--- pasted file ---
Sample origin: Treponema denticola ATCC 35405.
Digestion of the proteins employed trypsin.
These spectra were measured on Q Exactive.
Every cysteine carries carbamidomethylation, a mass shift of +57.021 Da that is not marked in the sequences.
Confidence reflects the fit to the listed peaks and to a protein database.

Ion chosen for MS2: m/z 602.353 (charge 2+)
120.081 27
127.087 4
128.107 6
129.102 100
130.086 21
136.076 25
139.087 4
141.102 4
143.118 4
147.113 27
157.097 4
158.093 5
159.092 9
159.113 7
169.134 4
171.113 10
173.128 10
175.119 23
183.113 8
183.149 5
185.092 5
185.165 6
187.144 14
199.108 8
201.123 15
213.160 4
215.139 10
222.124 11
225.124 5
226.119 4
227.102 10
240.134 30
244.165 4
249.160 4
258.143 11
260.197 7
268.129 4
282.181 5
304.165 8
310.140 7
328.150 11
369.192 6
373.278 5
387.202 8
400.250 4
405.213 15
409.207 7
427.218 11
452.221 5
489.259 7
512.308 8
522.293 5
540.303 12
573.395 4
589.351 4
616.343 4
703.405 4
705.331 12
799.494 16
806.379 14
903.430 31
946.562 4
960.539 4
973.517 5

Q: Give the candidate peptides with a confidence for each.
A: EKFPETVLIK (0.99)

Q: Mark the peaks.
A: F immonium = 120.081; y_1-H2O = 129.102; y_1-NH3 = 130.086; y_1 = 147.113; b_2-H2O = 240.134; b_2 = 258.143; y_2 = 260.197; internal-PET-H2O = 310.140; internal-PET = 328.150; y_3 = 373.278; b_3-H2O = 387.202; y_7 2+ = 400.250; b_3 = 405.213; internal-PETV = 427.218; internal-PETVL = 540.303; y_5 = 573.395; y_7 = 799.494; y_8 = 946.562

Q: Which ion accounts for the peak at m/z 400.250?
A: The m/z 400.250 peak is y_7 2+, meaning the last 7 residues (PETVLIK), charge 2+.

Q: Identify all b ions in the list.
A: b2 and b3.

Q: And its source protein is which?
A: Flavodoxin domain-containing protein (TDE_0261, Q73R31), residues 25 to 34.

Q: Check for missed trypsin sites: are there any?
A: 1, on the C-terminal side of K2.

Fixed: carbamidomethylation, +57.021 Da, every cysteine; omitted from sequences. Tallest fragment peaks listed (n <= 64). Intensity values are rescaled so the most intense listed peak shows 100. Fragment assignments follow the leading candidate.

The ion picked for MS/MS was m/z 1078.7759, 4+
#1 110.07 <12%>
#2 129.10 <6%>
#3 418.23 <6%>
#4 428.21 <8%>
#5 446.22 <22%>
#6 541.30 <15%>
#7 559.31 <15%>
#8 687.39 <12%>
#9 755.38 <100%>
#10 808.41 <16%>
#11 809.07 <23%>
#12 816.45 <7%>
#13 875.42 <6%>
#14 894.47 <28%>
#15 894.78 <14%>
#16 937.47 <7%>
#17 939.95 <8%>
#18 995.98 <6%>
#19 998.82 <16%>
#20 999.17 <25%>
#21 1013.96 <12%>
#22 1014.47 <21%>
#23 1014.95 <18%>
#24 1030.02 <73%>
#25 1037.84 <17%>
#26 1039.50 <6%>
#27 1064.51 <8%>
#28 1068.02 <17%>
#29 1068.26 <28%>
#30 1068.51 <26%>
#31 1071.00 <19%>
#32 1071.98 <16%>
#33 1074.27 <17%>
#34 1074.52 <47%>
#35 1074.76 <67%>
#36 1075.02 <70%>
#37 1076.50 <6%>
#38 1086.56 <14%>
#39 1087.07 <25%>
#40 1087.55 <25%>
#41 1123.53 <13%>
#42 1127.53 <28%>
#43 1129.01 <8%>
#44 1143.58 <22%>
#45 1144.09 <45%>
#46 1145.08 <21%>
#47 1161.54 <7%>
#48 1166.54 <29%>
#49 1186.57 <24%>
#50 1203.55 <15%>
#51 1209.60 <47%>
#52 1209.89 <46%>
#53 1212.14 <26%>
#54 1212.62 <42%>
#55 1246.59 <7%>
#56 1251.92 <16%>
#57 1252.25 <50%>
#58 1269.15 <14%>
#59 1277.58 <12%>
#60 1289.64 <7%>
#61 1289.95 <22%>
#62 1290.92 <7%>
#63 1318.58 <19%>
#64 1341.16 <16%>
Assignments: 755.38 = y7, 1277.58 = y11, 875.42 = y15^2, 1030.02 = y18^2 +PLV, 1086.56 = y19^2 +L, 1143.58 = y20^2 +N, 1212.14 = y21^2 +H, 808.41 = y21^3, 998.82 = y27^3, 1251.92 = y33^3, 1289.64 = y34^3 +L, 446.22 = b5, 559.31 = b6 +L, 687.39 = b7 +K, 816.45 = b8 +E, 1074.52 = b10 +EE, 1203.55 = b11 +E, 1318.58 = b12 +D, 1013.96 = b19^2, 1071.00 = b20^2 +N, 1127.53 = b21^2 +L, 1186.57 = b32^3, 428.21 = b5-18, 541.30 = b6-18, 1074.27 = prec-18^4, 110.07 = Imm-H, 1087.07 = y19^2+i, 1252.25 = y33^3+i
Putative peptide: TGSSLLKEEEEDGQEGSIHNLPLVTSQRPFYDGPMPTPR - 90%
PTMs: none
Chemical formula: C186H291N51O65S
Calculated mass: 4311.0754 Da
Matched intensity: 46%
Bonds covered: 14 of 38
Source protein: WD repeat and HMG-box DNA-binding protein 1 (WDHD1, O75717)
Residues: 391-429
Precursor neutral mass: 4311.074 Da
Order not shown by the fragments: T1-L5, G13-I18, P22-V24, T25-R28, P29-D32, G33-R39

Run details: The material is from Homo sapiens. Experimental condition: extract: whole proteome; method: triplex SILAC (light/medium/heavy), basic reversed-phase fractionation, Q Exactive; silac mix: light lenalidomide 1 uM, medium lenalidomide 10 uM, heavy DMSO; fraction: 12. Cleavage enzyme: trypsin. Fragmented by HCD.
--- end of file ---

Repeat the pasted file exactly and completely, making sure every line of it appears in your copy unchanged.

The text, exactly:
Sample origin: Treponema denticola ATCC 35405.
Digestion of the proteins employed trypsin.
These spectra were measured on Q Exactive.
Every cysteine carries carbamidomethylation, a mass shift of +57.021 Da that is not marked in the sequences.
Confidence reflects the fit to the listed peaks and to a protein database.

Ion chosen for MS2: m/z 602.353 (charge 2+)
120.081 27
127.087 4
128.107 6
129.102 100
130.086 21
136.076 25
139.087 4
141.102 4
143.118 4
147.113 27
157.097 4
158.093 5
159.092 9
159.113 7
169.134 4
171.113 10
173.128 10
175.119 23
183.113 8
183.149 5
185.092 5
185.165 6
187.144 14
199.108 8
201.123 15
213.160 4
215.139 10
222.124 11
225.124 5
226.119 4
227.102 10
240.134 30
244.165 4
249.160 4
258.143 11
260.197 7
268.129 4
282.181 5
304.165 8
310.140 7
328.150 11
369.192 6
373.278 5
387.202 8
400.250 4
405.213 15
409.207 7
427.218 11
452.221 5
489.259 7
512.308 8
522.293 5
540.303 12
573.395 4
589.351 4
616.343 4
703.405 4
705.331 12
799.494 16
806.379 14
903.430 31
946.562 4
960.539 4
973.517 5

Q: Give the candidate peptides with a confidence for each.
A: EKFPETVLIK (0.99)

Q: Mark the peaks.
A: F immonium = 120.081; y_1-H2O = 129.102; y_1-NH3 = 130.086; y_1 = 147.113; b_2-H2O = 240.134; b_2 = 258.143; y_2 = 260.197; internal-PET-H2O = 310.140; internal-PET = 328.150; y_3 = 373.278; b_3-H2O = 387.202; y_7 2+ = 400.250; b_3 = 405.213; internal-PETV = 427.218; internal-PETVL = 540.303; y_5 = 573.395; y_7 = 799.494; y_8 = 946.562

Q: Which ion accounts for the peak at m/z 400.250?
A: The m/z 400.250 peak is y_7 2+, meaning the last 7 residues (PETVLIK), charge 2+.

Q: Identify all b ions in the list.
A: b2 and b3.

Q: And its source protein is which?
A: Flavodoxin domain-containing protein (TDE_0261, Q73R31), residues 25 to 34.

Q: Check for missed trypsin sites: are there any?
A: 1, on the C-terminal side of K2.

Fixed: carbamidomethylation, +57.021 Da, every cysteine; omitted from sequences. Tallest fragment peaks listed (n <= 64). Intensity values are rescaled so the most intense listed peak shows 100. Fragment assignments follow the leading candidate.

The ion picked for MS/MS was m/z 1078.7759, 4+
#1 110.07 <12%>
#2 129.10 <6%>
#3 418.23 <6%>
#4 428.21 <8%>
#5 446.22 <22%>
#6 541.30 <15%>
#7 559.31 <15%>
#8 687.39 <12%>
#9 755.38 <100%>
#10 808.41 <16%>
#11 809.07 <23%>
#12 816.45 <7%>
#13 875.42 <6%>
#14 894.47 <28%>
#15 894.78 <14%>
#16 937.47 <7%>
#17 939.95 <8%>
#18 995.98 <6%>
#19 998.82 <16%>
#20 999.17 <25%>
#21 1013.96 <12%>
#22 1014.47 <21%>
#23 1014.95 <18%>
#24 1030.02 <73%>
#25 1037.84 <17%>
#26 1039.50 <6%>
#27 1064.51 <8%>
#28 1068.02 <17%>
#29 1068.26 <28%>
#30 1068.51 <26%>
#31 1071.00 <19%>
#32 1071.98 <16%>
#33 1074.27 <17%>
#34 1074.52 <47%>
#35 1074.76 <67%>
#36 1075.02 <70%>
#37 1076.50 <6%>
#38 1086.56 <14%>
#39 1087.07 <25%>
#40 1087.55 <25%>
#41 1123.53 <13%>
#42 1127.53 <28%>
#43 1129.01 <8%>
#44 1143.58 <22%>
#45 1144.09 <45%>
#46 1145.08 <21%>
#47 1161.54 <7%>
#48 1166.54 <29%>
#49 1186.57 <24%>
#50 1203.55 <15%>
#51 1209.60 <47%>
#52 1209.89 <46%>
#53 1212.14 <26%>
#54 1212.62 <42%>
#55 1246.59 <7%>
#56 1251.92 <16%>
#57 1252.25 <50%>
#58 1269.15 <14%>
#59 1277.58 <12%>
#60 1289.64 <7%>
#61 1289.95 <22%>
#62 1290.92 <7%>
#63 1318.58 <19%>
#64 1341.16 <16%>
Assignments: 755.38 = y7, 1277.58 = y11, 875.42 = y15^2, 1030.02 = y18^2 +PLV, 1086.56 = y19^2 +L, 1143.58 = y20^2 +N, 1212.14 = y21^2 +H, 808.41 = y21^3, 998.82 = y27^3, 1251.92 = y33^3, 1289.64 = y34^3 +L, 446.22 = b5, 559.31 = b6 +L, 687.39 = b7 +K, 816.45 = b8 +E, 1074.52 = b10 +EE, 1203.55 = b11 +E, 1318.58 = b12 +D, 1013.96 = b19^2, 1071.00 = b20^2 +N, 1127.53 = b21^2 +L, 1186.57 = b32^3, 428.21 = b5-18, 541.30 = b6-18, 1074.27 = prec-18^4, 110.07 = Imm-H, 1087.07 = y19^2+i, 1252.25 = y33^3+i
Putative peptide: TGSSLLKEEEEDGQEGSIHNLPLVTSQRPFYDGPMPTPR - 90%
PTMs: none
Chemical formula: C186H291N51O65S
Calculated mass: 4311.0754 Da
Matched intensity: 46%
Bonds covered: 14 of 38
Source protein: WD repeat and HMG-box DNA-binding protein 1 (WDHD1, O75717)
Residues: 391-429
Precursor neutral mass: 4311.074 Da
Order not shown by the fragments: T1-L5, G13-I18, P22-V24, T25-R28, P29-D32, G33-R39

Run details: The material is from Homo sapiens. Experimental condition: extract: whole proteome; method: triplex SILAC (light/medium/heavy), basic reversed-phase fractionation, Q Exactive; silac mix: light lenalidomide 1 uM, medium lenalidomide 10 uM, heavy DMSO; fraction: 12. Cleavage enzyme: trypsin. Fragmented by HCD.